ITV man says Savile case proves naming alleged sex offenders in press has 'real value'

The journalist who exposed the Jimmy Savile child abuse scandal has revealed: "We didn't do anything the police could not have done themselves."

Mark Williams-Thomas was behind the ITV documentary "The Other Side of Jimmy Savile" which was aired in October and revealed allegations against Savile which have led to some 450 possible victims of the former DJ coming forward.
 
Speaking to the Sunday Times he revealed how he asked BBC staff if they would mind him picking up a Newsnight investigation into the story which the BBC decided not to air in November 2011. They told him they would not.
 
The former policeman, 42, has been a journalist for the last 10 years. He revealed that in the weeks after the broadcast of his ITV documentary he received "serious threats". He told the paper: "I have to take precautions because there are some people out there who are not happy".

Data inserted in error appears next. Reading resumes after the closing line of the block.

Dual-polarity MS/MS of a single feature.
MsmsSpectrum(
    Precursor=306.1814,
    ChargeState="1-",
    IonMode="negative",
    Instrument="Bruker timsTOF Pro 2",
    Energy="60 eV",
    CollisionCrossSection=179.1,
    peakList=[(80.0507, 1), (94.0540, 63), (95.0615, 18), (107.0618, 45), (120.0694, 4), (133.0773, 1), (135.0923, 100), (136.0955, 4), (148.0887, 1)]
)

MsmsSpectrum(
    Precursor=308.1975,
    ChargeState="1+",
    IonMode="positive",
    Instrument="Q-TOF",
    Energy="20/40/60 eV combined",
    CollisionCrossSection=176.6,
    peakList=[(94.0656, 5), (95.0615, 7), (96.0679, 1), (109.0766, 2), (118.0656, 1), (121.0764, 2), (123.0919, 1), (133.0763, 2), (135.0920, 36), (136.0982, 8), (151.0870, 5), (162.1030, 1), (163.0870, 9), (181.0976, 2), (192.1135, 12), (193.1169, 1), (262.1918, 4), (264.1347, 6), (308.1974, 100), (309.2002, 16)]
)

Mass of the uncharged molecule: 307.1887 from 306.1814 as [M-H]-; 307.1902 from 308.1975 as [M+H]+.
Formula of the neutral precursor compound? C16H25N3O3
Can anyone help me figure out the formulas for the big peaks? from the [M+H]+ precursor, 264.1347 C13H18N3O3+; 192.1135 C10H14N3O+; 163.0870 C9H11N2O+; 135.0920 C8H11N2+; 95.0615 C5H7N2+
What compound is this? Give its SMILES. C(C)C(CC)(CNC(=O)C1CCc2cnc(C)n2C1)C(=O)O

Savile was  interviewed by police in 2009 over four alleged indecent assaults at Stoke Mandeville Hospital. Williams-Thomas believes that if Savile had been named publicly then, other victims would have come forward and he could have faced justice while he was alive.
He added: "So there is a real value in naming people but we also have to be very careful about how we do that."
 
Under new legislation teachers accused of crimes against children now have automatic anonymity untiil they are charged.
 
Speaking about the impact of the Leveson report on police-press relations, he said: "We've now got to a position where the police are so reluctant to tell you anything. It's gone too far the other way."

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